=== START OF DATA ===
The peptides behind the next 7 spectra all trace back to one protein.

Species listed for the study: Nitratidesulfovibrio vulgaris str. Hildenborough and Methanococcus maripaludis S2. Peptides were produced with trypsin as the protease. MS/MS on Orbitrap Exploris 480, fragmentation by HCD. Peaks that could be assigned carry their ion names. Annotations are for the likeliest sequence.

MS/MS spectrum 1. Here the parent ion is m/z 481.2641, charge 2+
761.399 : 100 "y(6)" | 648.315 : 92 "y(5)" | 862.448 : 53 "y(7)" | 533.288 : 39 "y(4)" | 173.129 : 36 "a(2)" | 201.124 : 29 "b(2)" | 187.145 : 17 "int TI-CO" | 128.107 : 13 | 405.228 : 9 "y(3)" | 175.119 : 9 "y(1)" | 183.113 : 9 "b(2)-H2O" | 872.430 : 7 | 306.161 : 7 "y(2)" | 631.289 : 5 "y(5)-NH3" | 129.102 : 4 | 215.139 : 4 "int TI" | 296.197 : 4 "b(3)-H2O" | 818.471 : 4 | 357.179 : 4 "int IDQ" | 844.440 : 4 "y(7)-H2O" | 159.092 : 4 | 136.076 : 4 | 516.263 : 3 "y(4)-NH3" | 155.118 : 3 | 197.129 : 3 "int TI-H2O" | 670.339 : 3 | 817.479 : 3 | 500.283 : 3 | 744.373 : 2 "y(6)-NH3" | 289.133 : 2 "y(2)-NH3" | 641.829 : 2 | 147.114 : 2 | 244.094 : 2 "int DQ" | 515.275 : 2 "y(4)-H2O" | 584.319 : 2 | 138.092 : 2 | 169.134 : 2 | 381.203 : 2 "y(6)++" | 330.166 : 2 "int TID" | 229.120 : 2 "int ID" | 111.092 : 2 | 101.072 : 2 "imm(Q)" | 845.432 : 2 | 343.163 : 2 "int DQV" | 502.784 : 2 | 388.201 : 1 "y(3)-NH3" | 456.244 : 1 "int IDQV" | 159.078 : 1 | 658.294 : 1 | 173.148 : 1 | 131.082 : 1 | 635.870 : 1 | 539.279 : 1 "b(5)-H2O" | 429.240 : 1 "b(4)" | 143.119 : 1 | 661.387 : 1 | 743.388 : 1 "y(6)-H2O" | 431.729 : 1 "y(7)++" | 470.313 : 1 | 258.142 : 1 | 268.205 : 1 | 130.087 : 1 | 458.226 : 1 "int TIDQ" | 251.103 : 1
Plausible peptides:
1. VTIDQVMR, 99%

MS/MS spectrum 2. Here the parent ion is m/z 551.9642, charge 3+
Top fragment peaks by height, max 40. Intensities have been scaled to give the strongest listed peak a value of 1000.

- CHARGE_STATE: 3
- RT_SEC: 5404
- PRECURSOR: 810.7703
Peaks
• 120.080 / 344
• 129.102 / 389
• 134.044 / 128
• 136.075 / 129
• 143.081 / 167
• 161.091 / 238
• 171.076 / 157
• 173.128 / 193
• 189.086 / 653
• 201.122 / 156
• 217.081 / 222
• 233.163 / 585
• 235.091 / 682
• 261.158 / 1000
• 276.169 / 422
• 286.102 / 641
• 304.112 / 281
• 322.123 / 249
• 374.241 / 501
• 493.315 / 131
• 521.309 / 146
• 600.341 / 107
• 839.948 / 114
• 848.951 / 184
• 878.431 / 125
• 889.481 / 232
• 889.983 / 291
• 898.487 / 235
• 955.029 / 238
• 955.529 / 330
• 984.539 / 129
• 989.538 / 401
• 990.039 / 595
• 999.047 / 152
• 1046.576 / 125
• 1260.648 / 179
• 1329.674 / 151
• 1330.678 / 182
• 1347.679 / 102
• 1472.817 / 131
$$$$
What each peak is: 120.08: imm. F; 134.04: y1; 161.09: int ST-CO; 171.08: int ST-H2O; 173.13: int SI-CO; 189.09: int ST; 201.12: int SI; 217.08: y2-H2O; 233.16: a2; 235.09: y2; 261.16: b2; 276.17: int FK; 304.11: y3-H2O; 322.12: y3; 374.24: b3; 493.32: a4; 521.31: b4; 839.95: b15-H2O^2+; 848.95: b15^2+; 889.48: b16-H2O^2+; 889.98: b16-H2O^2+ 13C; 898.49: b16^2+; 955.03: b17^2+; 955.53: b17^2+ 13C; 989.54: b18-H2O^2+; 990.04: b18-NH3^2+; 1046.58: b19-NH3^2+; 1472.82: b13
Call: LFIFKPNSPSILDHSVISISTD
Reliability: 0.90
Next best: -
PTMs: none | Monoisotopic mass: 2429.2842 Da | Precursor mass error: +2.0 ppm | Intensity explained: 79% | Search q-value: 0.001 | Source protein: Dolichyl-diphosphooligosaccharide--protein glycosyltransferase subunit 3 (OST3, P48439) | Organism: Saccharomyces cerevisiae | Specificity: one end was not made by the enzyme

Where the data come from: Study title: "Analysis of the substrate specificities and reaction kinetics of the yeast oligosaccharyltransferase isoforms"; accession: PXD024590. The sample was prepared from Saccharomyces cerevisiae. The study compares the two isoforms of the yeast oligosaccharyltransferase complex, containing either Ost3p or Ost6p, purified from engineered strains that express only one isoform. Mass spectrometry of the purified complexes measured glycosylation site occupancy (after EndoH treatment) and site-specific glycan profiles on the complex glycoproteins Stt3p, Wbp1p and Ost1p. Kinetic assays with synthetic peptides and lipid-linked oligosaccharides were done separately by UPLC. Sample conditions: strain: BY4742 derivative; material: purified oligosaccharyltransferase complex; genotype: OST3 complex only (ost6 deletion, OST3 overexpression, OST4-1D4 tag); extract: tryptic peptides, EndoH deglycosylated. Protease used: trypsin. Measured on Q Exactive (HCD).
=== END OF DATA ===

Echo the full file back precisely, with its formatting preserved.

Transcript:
The peptides behind the next 7 spectra all trace back to one protein.

Species listed for the study: Nitratidesulfovibrio vulgaris str. Hildenborough and Methanococcus maripaludis S2. Peptides were produced with trypsin as the protease. MS/MS on Orbitrap Exploris 480, fragmentation by HCD. Peaks that could be assigned carry their ion names. Annotations are for the likeliest sequence.

MS/MS spectrum 1. Here the parent ion is m/z 481.2641, charge 2+
761.399 : 100 "y(6)" | 648.315 : 92 "y(5)" | 862.448 : 53 "y(7)" | 533.288 : 39 "y(4)" | 173.129 : 36 "a(2)" | 201.124 : 29 "b(2)" | 187.145 : 17 "int TI-CO" | 128.107 : 13 | 405.228 : 9 "y(3)" | 175.119 : 9 "y(1)" | 183.113 : 9 "b(2)-H2O" | 872.430 : 7 | 306.161 : 7 "y(2)" | 631.289 : 5 "y(5)-NH3" | 129.102 : 4 | 215.139 : 4 "int TI" | 296.197 : 4 "b(3)-H2O" | 818.471 : 4 | 357.179 : 4 "int IDQ" | 844.440 : 4 "y(7)-H2O" | 159.092 : 4 | 136.076 : 4 | 516.263 : 3 "y(4)-NH3" | 155.118 : 3 | 197.129 : 3 "int TI-H2O" | 670.339 : 3 | 817.479 : 3 | 500.283 : 3 | 744.373 : 2 "y(6)-NH3" | 289.133 : 2 "y(2)-NH3" | 641.829 : 2 | 147.114 : 2 | 244.094 : 2 "int DQ" | 515.275 : 2 "y(4)-H2O" | 584.319 : 2 | 138.092 : 2 | 169.134 : 2 | 381.203 : 2 "y(6)++" | 330.166 : 2 "int TID" | 229.120 : 2 "int ID" | 111.092 : 2 | 101.072 : 2 "imm(Q)" | 845.432 : 2 | 343.163 : 2 "int DQV" | 502.784 : 2 | 388.201 : 1 "y(3)-NH3" | 456.244 : 1 "int IDQV" | 159.078 : 1 | 658.294 : 1 | 173.148 : 1 | 131.082 : 1 | 635.870 : 1 | 539.279 : 1 "b(5)-H2O" | 429.240 : 1 "b(4)" | 143.119 : 1 | 661.387 : 1 | 743.388 : 1 "y(6)-H2O" | 431.729 : 1 "y(7)++" | 470.313 : 1 | 258.142 : 1 | 268.205 : 1 | 130.087 : 1 | 458.226 : 1 "int TIDQ" | 251.103 : 1
Plausible peptides:
1. VTIDQVMR, 99%

MS/MS spectrum 2. Here the parent ion is m/z 551.9642, charge 3+
Top fragment peaks by height, max 40. Intensities have been scaled to give the strongest listed peak a value of 1000.

- CHARGE_STATE: 3
- RT_SEC: 5404
- PRECURSOR: 810.7703
Peaks
• 120.080 / 344
• 129.102 / 389
• 134.044 / 128
• 136.075 / 129
• 143.081 / 167
• 161.091 / 238
• 171.076 / 157
• 173.128 / 193
• 189.086 / 653
• 201.122 / 156
• 217.081 / 222
• 233.163 / 585
• 235.091 / 682
• 261.158 / 1000
• 276.169 / 422
• 286.102 / 641
• 304.112 / 281
• 322.123 / 249
• 374.241 / 501
• 493.315 / 131
• 521.309 / 146
• 600.341 / 107
• 839.948 / 114
• 848.951 / 184
• 878.431 / 125
• 889.481 / 232
• 889.983 / 291
• 898.487 / 235
• 955.029 / 238
• 955.529 / 330
• 984.539 / 129
• 989.538 / 401
• 990.039 / 595
• 999.047 / 152
• 1046.576 / 125
• 1260.648 / 179
• 1329.674 / 151
• 1330.678 / 182
• 1347.679 / 102
• 1472.817 / 131
$$$$
What each peak is: 120.08: imm. F; 134.04: y1; 161.09: int ST-CO; 171.08: int ST-H2O; 173.13: int SI-CO; 189.09: int ST; 201.12: int SI; 217.08: y2-H2O; 233.16: a2; 235.09: y2; 261.16: b2; 276.17: int FK; 304.11: y3-H2O; 322.12: y3; 374.24: b3; 493.32: a4; 521.31: b4; 839.95: b15-H2O^2+; 848.95: b15^2+; 889.48: b16-H2O^2+; 889.98: b16-H2O^2+ 13C; 898.49: b16^2+; 955.03: b17^2+; 955.53: b17^2+ 13C; 989.54: b18-H2O^2+; 990.04: b18-NH3^2+; 1046.58: b19-NH3^2+; 1472.82: b13
Call: LFIFKPNSPSILDHSVISISTD
Reliability: 0.90
Next best: -
PTMs: none | Monoisotopic mass: 2429.2842 Da | Precursor mass error: +2.0 ppm | Intensity explained: 79% | Search q-value: 0.001 | Source protein: Dolichyl-diphosphooligosaccharide--protein glycosyltransferase subunit 3 (OST3, P48439) | Organism: Saccharomyces cerevisiae | Specificity: one end was not made by the enzyme

Where the data come from: Study title: "Analysis of the substrate specificities and reaction kinetics of the yeast oligosaccharyltransferase isoforms"; accession: PXD024590. The sample was prepared from Saccharomyces cerevisiae. The study compares the two isoforms of the yeast oligosaccharyltransferase complex, containing either Ost3p or Ost6p, purified from engineered strains that express only one isoform. Mass spectrometry of the purified complexes measured glycosylation site occupancy (after EndoH treatment) and site-specific glycan profiles on the complex glycoproteins Stt3p, Wbp1p and Ost1p. Kinetic assays with synthetic peptides and lipid-linked oligosaccharides were done separately by UPLC. Sample conditions: strain: BY4742 derivative; material: purified oligosaccharyltransferase complex; genotype: OST3 complex only (ost6 deletion, OST3 overexpression, OST4-1D4 tag); extract: tryptic peptides, EndoH deglycosylated. Protease used: trypsin. Measured on Q Exactive (HCD).